Addition of 4–40 μm 2,4-dichlorophenoxyacetic acid (2,4-D) plus 2–6 μm kinetin induced callus formation in fresh cotyledons of walnut (Juglans regia L.), but the presence of phenolic compounds prevented a stable culture. Roots were obtained from callus on a half-strength K(h) medium supplemented with indolebutyric acid (IBA) or naphthaleneacetic acid (NAA) at 40 μm plus kinetin or benzylamino purine (BA) at 2 μm. The origin of roots was usually endogenous.
10.21273/JASHS03999-16 Ikhsana, A.S. Topçua, H. Sütyemezb, M. Kafkas, S. 2016 Novel 307 polymorphic SSR markers from BAC-end sequences in walnut ( Juglans regia L.): Effects of motif types and repeat lengths on polymorphism and genetic diversity Sci
Phenolic acids, syringaldehyde, and juglone in fruits of different cultivars of Juglans regia L J. Agr. Food Chem. 53 6390 6396 10.1021/jf050721n Constabel, C.P. Ryan, C.A. 1998 A survey of wound- and methyl
pollination between Juglans regia × Juglans nigra and/or × Juglans major ; Jr = J. regia; Jmi = Juglans microcarpa var. microcarpa genotypes. The difference in necrosis length displayed by inoculated Juglans genotypes during the two seasons
Walnut ( Juglans regia L.) is an important crop that is cultivated extensively worldwide for nut production. China is one of the major producers of this crop. Traditional Chinese medicine purports that the nutmeat of walnut is nutrient-dense and
Fifty trees each of 1-year-old Paradox rootstock June-budded to `Chandler' walnut and 2-year-old Paradox whipgrafted to `Chandler' were planted in a 28 × 28-ft spacing on a Hanford sandy loam soil. Ten trees of each type were selected at time of planting and the number of roots, individual root diameter, trunk diameter, root dry weight, scion dry weight, and total dry weight were compared. All parameters, with the exception of root number, were significantly greater for the grafted 2-year-old rootstocks. Growth of the trees measured as trunk circumference 20 cm above the graft union was significantly greater for the grafted 2-year-old rootstocks following the first season. There was no significant different in trunk circumference between the 1- and 2-year-old rootstocks following the second or third growing seasons.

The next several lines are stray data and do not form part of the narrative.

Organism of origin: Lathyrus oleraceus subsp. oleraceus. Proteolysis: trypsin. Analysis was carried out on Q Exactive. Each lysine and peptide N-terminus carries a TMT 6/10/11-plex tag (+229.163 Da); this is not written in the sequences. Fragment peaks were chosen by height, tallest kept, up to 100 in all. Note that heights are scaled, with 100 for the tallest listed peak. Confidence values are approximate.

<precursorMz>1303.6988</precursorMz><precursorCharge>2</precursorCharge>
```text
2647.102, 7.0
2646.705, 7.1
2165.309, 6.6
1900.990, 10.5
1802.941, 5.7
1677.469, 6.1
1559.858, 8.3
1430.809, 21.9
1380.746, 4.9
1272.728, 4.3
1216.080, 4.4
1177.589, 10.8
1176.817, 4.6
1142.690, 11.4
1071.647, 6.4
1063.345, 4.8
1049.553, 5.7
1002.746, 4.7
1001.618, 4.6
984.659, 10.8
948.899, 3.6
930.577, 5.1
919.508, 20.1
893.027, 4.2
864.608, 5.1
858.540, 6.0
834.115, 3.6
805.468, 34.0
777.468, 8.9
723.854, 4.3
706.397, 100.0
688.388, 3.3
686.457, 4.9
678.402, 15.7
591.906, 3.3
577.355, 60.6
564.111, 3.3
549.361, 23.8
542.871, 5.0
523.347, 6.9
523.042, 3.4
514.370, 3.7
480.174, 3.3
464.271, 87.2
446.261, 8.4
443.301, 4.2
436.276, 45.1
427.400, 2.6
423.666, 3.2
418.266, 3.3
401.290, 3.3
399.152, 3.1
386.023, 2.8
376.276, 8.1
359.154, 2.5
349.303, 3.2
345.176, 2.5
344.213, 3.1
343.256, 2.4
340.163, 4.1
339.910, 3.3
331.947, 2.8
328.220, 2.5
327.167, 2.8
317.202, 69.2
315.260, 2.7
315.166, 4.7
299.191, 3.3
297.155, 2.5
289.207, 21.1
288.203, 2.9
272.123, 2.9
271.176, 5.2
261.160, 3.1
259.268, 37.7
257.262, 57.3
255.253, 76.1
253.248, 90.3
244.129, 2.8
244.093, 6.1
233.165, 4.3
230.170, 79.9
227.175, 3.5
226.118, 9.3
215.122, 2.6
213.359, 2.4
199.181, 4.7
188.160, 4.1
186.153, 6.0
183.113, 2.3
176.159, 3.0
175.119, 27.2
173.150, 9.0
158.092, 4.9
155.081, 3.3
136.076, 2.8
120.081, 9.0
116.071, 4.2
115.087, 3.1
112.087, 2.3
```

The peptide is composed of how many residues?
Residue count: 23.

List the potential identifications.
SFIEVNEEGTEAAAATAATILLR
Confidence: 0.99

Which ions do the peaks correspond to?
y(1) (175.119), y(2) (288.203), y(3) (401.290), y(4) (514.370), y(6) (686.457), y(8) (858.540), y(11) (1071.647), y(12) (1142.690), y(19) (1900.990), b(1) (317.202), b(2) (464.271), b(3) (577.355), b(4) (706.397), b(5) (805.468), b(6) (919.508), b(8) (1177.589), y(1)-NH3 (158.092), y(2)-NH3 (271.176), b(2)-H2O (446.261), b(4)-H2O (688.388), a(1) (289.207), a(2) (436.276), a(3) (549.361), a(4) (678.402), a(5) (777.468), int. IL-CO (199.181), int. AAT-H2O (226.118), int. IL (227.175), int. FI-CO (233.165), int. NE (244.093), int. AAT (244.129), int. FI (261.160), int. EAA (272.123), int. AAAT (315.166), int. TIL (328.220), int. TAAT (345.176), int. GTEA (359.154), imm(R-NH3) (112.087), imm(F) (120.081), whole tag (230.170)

When walnut trees were bark-grafted leaving nurse-limbs, xylem exudation was observed at a few slashes made low on the tree but not at graft junctures. Scions grew equally well on trees with slashes (74%) as those without slashes (86%). When the same treatments were made without nurse-limbs, 83% of the scions grew where exudates did not appear but only 21% grew where xylem sap exuded nearby. No dormant patch-bud placed in August-September grew the following spring if the sap flowed from any side of the patch, whereas 96% grew where no exudation occurred. Analysis of the xylem exudate revealed the presence of substances which inhibited growth of walnut calli and cucumber seedlings. A strong zone of inhibition on paper chromatograms coincided with the Rf of juglone, a powerful toxin which was identified by absorption spectrophotometry.
Heading back of 2nd flush growth to basal buds on vigorous young trees at different times of the year indicated that buds were converted from a vegetative to a reproductive state within 4 weeks after they were formed at the shoot apex. Defoliation or defoliation plus etiolation of 7 terminal nodes in July did not deter the buds at these nodes from differentiating pistillate flowers for the next season. Pruning greatly accelerated the differentiation processes.
The time of initiation of pistillate flowers was determined for each of 7 cultivars of walnut (Juglans regia L.). Flower formation (flattened apex) was evident during the first 2 weeks of June for ‘Chico’, ‘Vina’, ‘Serr’, ‘Tehama’, and ‘Pedro’ and mid-July for ‘Hartley’ and ‘Franquette’. Initiation of floral parts also occurred at different times depending on the cultivar. Pistil development began in February for ‘Chico’ and in April for ‘Franquette’. Fertilization occurred throughout April for most of the cultivars, but in the middle of May for ‘Franquette’.
Walnuts (Juglans regia L.) with and without (2-chloroethyl)phosphonic acid (ethephon) treatment were harvested at the earliest practical time and 3, 7, and 10 days later. With both treatments a delay in harvest resulted in kernels of lower quality and subsequent value. Furthermore, lower quality was found in earlier maturing than in later maturing walnuts when harvested from the same tree on the same day. In all comparisons kernels from ethephon-treated nuts were of higher value than controls. Walnuts left in the drier beyond the time necessary to remove excess moisture lost negligible quality and value.